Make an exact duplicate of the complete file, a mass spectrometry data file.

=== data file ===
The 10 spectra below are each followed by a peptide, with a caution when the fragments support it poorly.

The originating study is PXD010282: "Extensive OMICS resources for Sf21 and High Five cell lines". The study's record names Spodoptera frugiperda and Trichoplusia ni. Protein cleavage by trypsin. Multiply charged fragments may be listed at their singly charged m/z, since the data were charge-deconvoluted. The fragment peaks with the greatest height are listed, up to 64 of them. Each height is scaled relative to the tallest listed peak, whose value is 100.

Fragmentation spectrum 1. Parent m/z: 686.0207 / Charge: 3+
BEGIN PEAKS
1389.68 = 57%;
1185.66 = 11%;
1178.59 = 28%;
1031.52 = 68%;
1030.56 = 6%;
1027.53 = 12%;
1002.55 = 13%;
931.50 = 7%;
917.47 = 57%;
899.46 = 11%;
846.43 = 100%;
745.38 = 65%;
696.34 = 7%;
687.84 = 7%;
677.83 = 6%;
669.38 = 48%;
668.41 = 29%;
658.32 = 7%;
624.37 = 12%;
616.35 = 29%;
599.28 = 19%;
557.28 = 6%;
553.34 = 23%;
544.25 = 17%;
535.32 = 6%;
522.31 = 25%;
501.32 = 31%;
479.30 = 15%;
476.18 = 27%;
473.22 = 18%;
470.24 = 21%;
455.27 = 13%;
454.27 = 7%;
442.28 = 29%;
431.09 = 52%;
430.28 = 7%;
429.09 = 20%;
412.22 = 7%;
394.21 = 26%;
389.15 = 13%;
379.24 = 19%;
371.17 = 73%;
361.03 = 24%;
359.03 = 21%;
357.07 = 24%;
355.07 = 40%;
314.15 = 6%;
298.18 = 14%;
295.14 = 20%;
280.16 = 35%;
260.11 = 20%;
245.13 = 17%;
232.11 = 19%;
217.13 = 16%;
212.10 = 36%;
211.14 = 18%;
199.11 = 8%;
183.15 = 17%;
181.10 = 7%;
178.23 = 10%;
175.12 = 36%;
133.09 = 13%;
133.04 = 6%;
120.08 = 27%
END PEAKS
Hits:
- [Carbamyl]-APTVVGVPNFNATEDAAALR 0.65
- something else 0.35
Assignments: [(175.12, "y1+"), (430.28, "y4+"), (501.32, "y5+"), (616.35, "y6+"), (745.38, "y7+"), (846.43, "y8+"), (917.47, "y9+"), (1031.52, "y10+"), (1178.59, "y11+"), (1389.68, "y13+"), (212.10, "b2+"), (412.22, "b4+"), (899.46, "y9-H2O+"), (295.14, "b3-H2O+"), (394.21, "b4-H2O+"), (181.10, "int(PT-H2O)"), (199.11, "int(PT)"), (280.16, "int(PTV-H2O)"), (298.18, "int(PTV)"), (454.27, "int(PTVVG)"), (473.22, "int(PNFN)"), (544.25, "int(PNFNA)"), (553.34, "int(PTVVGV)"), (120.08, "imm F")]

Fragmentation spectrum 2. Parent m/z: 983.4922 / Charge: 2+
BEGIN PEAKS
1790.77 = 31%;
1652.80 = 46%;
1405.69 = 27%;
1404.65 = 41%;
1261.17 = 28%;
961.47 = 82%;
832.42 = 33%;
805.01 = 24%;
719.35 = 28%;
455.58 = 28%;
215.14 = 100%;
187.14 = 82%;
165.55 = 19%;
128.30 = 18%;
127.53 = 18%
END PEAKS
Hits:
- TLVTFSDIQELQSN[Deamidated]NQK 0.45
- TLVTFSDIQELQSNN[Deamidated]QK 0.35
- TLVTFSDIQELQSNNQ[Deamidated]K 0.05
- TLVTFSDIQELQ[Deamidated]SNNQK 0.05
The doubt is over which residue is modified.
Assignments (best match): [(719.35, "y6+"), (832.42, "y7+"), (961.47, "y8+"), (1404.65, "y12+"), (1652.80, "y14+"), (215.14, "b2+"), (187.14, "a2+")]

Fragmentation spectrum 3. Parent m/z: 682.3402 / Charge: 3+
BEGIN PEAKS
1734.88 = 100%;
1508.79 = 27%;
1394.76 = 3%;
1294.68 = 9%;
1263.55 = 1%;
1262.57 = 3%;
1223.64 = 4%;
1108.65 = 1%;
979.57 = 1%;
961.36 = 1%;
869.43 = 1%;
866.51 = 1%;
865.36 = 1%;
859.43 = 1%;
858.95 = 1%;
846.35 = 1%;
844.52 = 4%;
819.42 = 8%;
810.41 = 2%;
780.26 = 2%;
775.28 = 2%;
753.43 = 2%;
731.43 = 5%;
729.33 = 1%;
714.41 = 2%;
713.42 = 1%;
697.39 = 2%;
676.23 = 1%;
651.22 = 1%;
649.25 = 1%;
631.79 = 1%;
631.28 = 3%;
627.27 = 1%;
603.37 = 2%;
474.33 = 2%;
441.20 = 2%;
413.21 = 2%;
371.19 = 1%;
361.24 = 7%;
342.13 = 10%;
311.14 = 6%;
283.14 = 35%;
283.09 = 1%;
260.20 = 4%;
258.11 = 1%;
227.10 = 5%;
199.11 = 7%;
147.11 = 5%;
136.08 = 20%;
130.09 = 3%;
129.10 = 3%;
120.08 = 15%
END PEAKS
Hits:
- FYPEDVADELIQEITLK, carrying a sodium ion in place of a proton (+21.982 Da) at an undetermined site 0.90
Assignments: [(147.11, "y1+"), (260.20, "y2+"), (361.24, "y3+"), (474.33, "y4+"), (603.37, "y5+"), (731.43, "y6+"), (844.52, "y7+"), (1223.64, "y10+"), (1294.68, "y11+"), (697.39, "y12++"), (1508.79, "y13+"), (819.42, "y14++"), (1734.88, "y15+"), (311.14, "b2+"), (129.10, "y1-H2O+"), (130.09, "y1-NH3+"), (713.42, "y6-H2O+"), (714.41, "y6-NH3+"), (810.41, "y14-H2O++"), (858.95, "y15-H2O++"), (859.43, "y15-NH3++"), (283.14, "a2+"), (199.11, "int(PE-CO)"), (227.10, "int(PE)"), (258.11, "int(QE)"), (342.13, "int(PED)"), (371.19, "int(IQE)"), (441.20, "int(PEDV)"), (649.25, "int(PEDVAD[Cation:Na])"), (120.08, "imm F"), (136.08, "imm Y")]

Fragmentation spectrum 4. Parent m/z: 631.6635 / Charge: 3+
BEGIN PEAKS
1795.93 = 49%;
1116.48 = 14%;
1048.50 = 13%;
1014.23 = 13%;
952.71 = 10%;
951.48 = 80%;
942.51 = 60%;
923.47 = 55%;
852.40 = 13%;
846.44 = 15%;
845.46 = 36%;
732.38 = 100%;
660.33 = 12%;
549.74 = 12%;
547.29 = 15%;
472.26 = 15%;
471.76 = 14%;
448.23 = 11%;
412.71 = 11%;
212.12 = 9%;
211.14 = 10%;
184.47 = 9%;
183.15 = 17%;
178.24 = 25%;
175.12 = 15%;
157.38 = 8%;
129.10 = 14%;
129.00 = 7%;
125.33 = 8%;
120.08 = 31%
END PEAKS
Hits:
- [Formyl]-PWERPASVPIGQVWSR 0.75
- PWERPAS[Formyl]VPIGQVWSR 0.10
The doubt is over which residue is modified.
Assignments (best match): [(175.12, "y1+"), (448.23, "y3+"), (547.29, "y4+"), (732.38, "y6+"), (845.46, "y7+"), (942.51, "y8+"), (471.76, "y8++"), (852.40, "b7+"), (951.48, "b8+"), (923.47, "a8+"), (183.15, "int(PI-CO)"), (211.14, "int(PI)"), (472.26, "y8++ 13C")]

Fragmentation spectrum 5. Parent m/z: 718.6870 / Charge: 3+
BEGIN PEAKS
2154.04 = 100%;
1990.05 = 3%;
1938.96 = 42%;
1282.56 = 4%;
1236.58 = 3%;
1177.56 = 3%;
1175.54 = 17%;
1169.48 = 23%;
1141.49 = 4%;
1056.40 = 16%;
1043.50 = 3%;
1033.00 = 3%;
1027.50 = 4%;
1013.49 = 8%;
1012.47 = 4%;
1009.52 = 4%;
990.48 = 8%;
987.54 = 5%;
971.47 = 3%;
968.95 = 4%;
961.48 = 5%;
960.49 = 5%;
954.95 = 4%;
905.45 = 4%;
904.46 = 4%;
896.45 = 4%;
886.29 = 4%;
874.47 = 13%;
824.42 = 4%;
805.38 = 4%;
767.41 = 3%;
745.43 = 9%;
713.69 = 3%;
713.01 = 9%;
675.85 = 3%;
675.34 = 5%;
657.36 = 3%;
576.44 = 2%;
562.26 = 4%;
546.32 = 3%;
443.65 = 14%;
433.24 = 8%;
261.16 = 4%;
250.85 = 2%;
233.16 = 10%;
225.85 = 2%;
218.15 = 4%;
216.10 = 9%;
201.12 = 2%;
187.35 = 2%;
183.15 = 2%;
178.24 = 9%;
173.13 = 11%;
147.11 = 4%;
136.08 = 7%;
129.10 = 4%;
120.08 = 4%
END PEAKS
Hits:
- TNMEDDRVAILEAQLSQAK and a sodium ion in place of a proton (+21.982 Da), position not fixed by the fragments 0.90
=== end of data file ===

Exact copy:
The 10 spectra below are each followed by a peptide, with a caution when the fragments support it poorly.

The originating study is PXD010282: "Extensive OMICS resources for Sf21 and High Five cell lines". The study's record names Spodoptera frugiperda and Trichoplusia ni. Protein cleavage by trypsin. Multiply charged fragments may be listed at their singly charged m/z, since the data were charge-deconvoluted. The fragment peaks with the greatest height are listed, up to 64 of them. Each height is scaled relative to the tallest listed peak, whose value is 100.

Fragmentation spectrum 1. Parent m/z: 686.0207 / Charge: 3+
BEGIN PEAKS
1389.68 = 57%;
1185.66 = 11%;
1178.59 = 28%;
1031.52 = 68%;
1030.56 = 6%;
1027.53 = 12%;
1002.55 = 13%;
931.50 = 7%;
917.47 = 57%;
899.46 = 11%;
846.43 = 100%;
745.38 = 65%;
696.34 = 7%;
687.84 = 7%;
677.83 = 6%;
669.38 = 48%;
668.41 = 29%;
658.32 = 7%;
624.37 = 12%;
616.35 = 29%;
599.28 = 19%;
557.28 = 6%;
553.34 = 23%;
544.25 = 17%;
535.32 = 6%;
522.31 = 25%;
501.32 = 31%;
479.30 = 15%;
476.18 = 27%;
473.22 = 18%;
470.24 = 21%;
455.27 = 13%;
454.27 = 7%;
442.28 = 29%;
431.09 = 52%;
430.28 = 7%;
429.09 = 20%;
412.22 = 7%;
394.21 = 26%;
389.15 = 13%;
379.24 = 19%;
371.17 = 73%;
361.03 = 24%;
359.03 = 21%;
357.07 = 24%;
355.07 = 40%;
314.15 = 6%;
298.18 = 14%;
295.14 = 20%;
280.16 = 35%;
260.11 = 20%;
245.13 = 17%;
232.11 = 19%;
217.13 = 16%;
212.10 = 36%;
211.14 = 18%;
199.11 = 8%;
183.15 = 17%;
181.10 = 7%;
178.23 = 10%;
175.12 = 36%;
133.09 = 13%;
133.04 = 6%;
120.08 = 27%
END PEAKS
Hits:
- [Carbamyl]-APTVVGVPNFNATEDAAALR 0.65
- something else 0.35
Assignments: [(175.12, "y1+"), (430.28, "y4+"), (501.32, "y5+"), (616.35, "y6+"), (745.38, "y7+"), (846.43, "y8+"), (917.47, "y9+"), (1031.52, "y10+"), (1178.59, "y11+"), (1389.68, "y13+"), (212.10, "b2+"), (412.22, "b4+"), (899.46, "y9-H2O+"), (295.14, "b3-H2O+"), (394.21, "b4-H2O+"), (181.10, "int(PT-H2O)"), (199.11, "int(PT)"), (280.16, "int(PTV-H2O)"), (298.18, "int(PTV)"), (454.27, "int(PTVVG)"), (473.22, "int(PNFN)"), (544.25, "int(PNFNA)"), (553.34, "int(PTVVGV)"), (120.08, "imm F")]

Fragmentation spectrum 2. Parent m/z: 983.4922 / Charge: 2+
BEGIN PEAKS
1790.77 = 31%;
1652.80 = 46%;
1405.69 = 27%;
1404.65 = 41%;
1261.17 = 28%;
961.47 = 82%;
832.42 = 33%;
805.01 = 24%;
719.35 = 28%;
455.58 = 28%;
215.14 = 100%;
187.14 = 82%;
165.55 = 19%;
128.30 = 18%;
127.53 = 18%
END PEAKS
Hits:
- TLVTFSDIQELQSN[Deamidated]NQK 0.45
- TLVTFSDIQELQSNN[Deamidated]QK 0.35
- TLVTFSDIQELQSNNQ[Deamidated]K 0.05
- TLVTFSDIQELQ[Deamidated]SNNQK 0.05
The doubt is over which residue is modified.
Assignments (best match): [(719.35, "y6+"), (832.42, "y7+"), (961.47, "y8+"), (1404.65, "y12+"), (1652.80, "y14+"), (215.14, "b2+"), (187.14, "a2+")]

Fragmentation spectrum 3. Parent m/z: 682.3402 / Charge: 3+
BEGIN PEAKS
1734.88 = 100%;
1508.79 = 27%;
1394.76 = 3%;
1294.68 = 9%;
1263.55 = 1%;
1262.57 = 3%;
1223.64 = 4%;
1108.65 = 1%;
979.57 = 1%;
961.36 = 1%;
869.43 = 1%;
866.51 = 1%;
865.36 = 1%;
859.43 = 1%;
858.95 = 1%;
846.35 = 1%;
844.52 = 4%;
819.42 = 8%;
810.41 = 2%;
780.26 = 2%;
775.28 = 2%;
753.43 = 2%;
731.43 = 5%;
729.33 = 1%;
714.41 = 2%;
713.42 = 1%;
697.39 = 2%;
676.23 = 1%;
651.22 = 1%;
649.25 = 1%;
631.79 = 1%;
631.28 = 3%;
627.27 = 1%;
603.37 = 2%;
474.33 = 2%;
441.20 = 2%;
413.21 = 2%;
371.19 = 1%;
361.24 = 7%;
342.13 = 10%;
311.14 = 6%;
283.14 = 35%;
283.09 = 1%;
260.20 = 4%;
258.11 = 1%;
227.10 = 5%;
199.11 = 7%;
147.11 = 5%;
136.08 = 20%;
130.09 = 3%;
129.10 = 3%;
120.08 = 15%
END PEAKS
Hits:
- FYPEDVADELIQEITLK, carrying a sodium ion in place of a proton (+21.982 Da) at an undetermined site 0.90
Assignments: [(147.11, "y1+"), (260.20, "y2+"), (361.24, "y3+"), (474.33, "y4+"), (603.37, "y5+"), (731.43, "y6+"), (844.52, "y7+"), (1223.64, "y10+"), (1294.68, "y11+"), (697.39, "y12++"), (1508.79, "y13+"), (819.42, "y14++"), (1734.88, "y15+"), (311.14, "b2+"), (129.10, "y1-H2O+"), (130.09, "y1-NH3+"), (713.42, "y6-H2O+"), (714.41, "y6-NH3+"), (810.41, "y14-H2O++"), (858.95, "y15-H2O++"), (859.43, "y15-NH3++"), (283.14, "a2+"), (199.11, "int(PE-CO)"), (227.10, "int(PE)"), (258.11, "int(QE)"), (342.13, "int(PED)"), (371.19, "int(IQE)"), (441.20, "int(PEDV)"), (649.25, "int(PEDVAD[Cation:Na])"), (120.08, "imm F"), (136.08, "imm Y")]

Fragmentation spectrum 4. Parent m/z: 631.6635 / Charge: 3+
BEGIN PEAKS
1795.93 = 49%;
1116.48 = 14%;
1048.50 = 13%;
1014.23 = 13%;
952.71 = 10%;
951.48 = 80%;
942.51 = 60%;
923.47 = 55%;
852.40 = 13%;
846.44 = 15%;
845.46 = 36%;
732.38 = 100%;
660.33 = 12%;
549.74 = 12%;
547.29 = 15%;
472.26 = 15%;
471.76 = 14%;
448.23 = 11%;
412.71 = 11%;
212.12 = 9%;
211.14 = 10%;
184.47 = 9%;
183.15 = 17%;
178.24 = 25%;
175.12 = 15%;
157.38 = 8%;
129.10 = 14%;
129.00 = 7%;
125.33 = 8%;
120.08 = 31%
END PEAKS
Hits:
- [Formyl]-PWERPASVPIGQVWSR 0.75
- PWERPAS[Formyl]VPIGQVWSR 0.10
The doubt is over which residue is modified.
Assignments (best match): [(175.12, "y1+"), (448.23, "y3+"), (547.29, "y4+"), (732.38, "y6+"), (845.46, "y7+"), (942.51, "y8+"), (471.76, "y8++"), (852.40, "b7+"), (951.48, "b8+"), (923.47, "a8+"), (183.15, "int(PI-CO)"), (211.14, "int(PI)"), (472.26, "y8++ 13C")]

Fragmentation spectrum 5. Parent m/z: 718.6870 / Charge: 3+
BEGIN PEAKS
2154.04 = 100%;
1990.05 = 3%;
1938.96 = 42%;
1282.56 = 4%;
1236.58 = 3%;
1177.56 = 3%;
1175.54 = 17%;
1169.48 = 23%;
1141.49 = 4%;
1056.40 = 16%;
1043.50 = 3%;
1033.00 = 3%;
1027.50 = 4%;
1013.49 = 8%;
1012.47 = 4%;
1009.52 = 4%;
990.48 = 8%;
987.54 = 5%;
971.47 = 3%;
968.95 = 4%;
961.48 = 5%;
960.49 = 5%;
954.95 = 4%;
905.45 = 4%;
904.46 = 4%;
896.45 = 4%;
886.29 = 4%;
874.47 = 13%;
824.42 = 4%;
805.38 = 4%;
767.41 = 3%;
745.43 = 9%;
713.69 = 3%;
713.01 = 9%;
675.85 = 3%;
675.34 = 5%;
657.36 = 3%;
576.44 = 2%;
562.26 = 4%;
546.32 = 3%;
443.65 = 14%;
433.24 = 8%;
261.16 = 4%;
250.85 = 2%;
233.16 = 10%;
225.85 = 2%;
218.15 = 4%;
216.10 = 9%;
201.12 = 2%;
187.35 = 2%;
183.15 = 2%;
178.24 = 9%;
173.13 = 11%;
147.11 = 4%;
136.08 = 7%;
129.10 = 4%;
120.08 = 4%
END PEAKS
Hits:
- TNMEDDRVAILEAQLSQAK and a sodium ion in place of a proton (+21.982 Da), position not fixed by the fragments 0.90